By Jacob Bourne
A rally in support of Proposition A was held at the 10th & Mission Family Housing atrium in San Francisco on September 7. A group of housing and Labor advocates, including from the San Francisco Labor Council and United Educators of San Francisco, gathered to back and learn more about the initiative that would supply $600 million in bond funding for the city’s affordable housing if passed by voters in November. President of the Board of Supervisors, Norman Yee called it, “One of the most important bond measures ever” and implored supporters to get the word out with an “army on the streets” knocking on doors, handing out literature and getting people registered to vote.
Yee cited 10th & Mission Family Housing as, “The model for affordable housing in San Francisco.” The housing development has 136 affordable units for families as well as 44 units of permanently supportive housing for those who were formerly homeless. Prop A is geared to create such projects across multiple districts to help seniors, veterans, teachers, firefighters and other essential workers stay in the city, while housing those who are homeless and preventing future homelessness.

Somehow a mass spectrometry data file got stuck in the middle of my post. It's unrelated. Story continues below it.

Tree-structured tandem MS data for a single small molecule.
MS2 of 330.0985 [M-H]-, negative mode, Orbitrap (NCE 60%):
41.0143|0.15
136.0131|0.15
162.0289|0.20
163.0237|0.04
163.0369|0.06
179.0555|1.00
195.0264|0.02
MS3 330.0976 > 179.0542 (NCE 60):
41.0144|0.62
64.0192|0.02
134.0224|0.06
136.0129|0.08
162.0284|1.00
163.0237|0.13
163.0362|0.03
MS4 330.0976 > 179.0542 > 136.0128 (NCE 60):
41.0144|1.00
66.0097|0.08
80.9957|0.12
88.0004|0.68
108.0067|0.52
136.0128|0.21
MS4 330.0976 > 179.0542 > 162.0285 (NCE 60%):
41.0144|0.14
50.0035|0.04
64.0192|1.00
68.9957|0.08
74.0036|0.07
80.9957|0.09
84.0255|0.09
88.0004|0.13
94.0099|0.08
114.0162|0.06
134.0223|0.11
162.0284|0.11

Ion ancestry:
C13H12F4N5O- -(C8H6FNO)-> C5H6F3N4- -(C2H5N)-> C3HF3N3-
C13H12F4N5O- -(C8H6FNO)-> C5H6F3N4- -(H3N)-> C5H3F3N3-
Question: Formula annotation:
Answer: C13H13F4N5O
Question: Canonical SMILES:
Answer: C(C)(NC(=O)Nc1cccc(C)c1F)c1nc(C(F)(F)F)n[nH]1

“We need this bond—we need Proposition A to pass, because we know that there is something in this $600 million bond for all San Franciscans,” said Mayor London Breed. “Whether you are a single mom raising two children and you just need an opportunity to have a place that you can afford to live so you can also pay for groceries, or you are sadly someone who is sleeping on our streets and you need wrap around supportive services, or you’re a teacher who wants to buy a home in San Francisco and you just need that down payment assistance —there is something for all San Franciscans.”
Prop A garnered support from SFBCTC earlier this summer, and though the projects under the measure won’t be covered by the citywide PLA, the building trades have been promised strong representation by the Mayor. Additionally, contractors will be required to use certified apprenticeship programs on projects. The bond funds are aimed at creating 2,800 units of housing over the next four years.
Prop A does not entail an increase in property taxes, and currently there’s no vocal opposition to the proposed legislation, however the measure will require a two-thirds majority to pass and hence the call for a strong voter turnout. Following the rally, supporters donning orange shirts and carrying “Yes on A” signs ventured out into San Francisco neighborhoods to champion the bond measure.
“Proposition A is so important for San Francisco,” said District 1 Supervisor Sandra Lee Fewer. “We’ve been complaining about the lack of affordability. How do we keep seniors here? How do we keep working families here? This is how we do it.”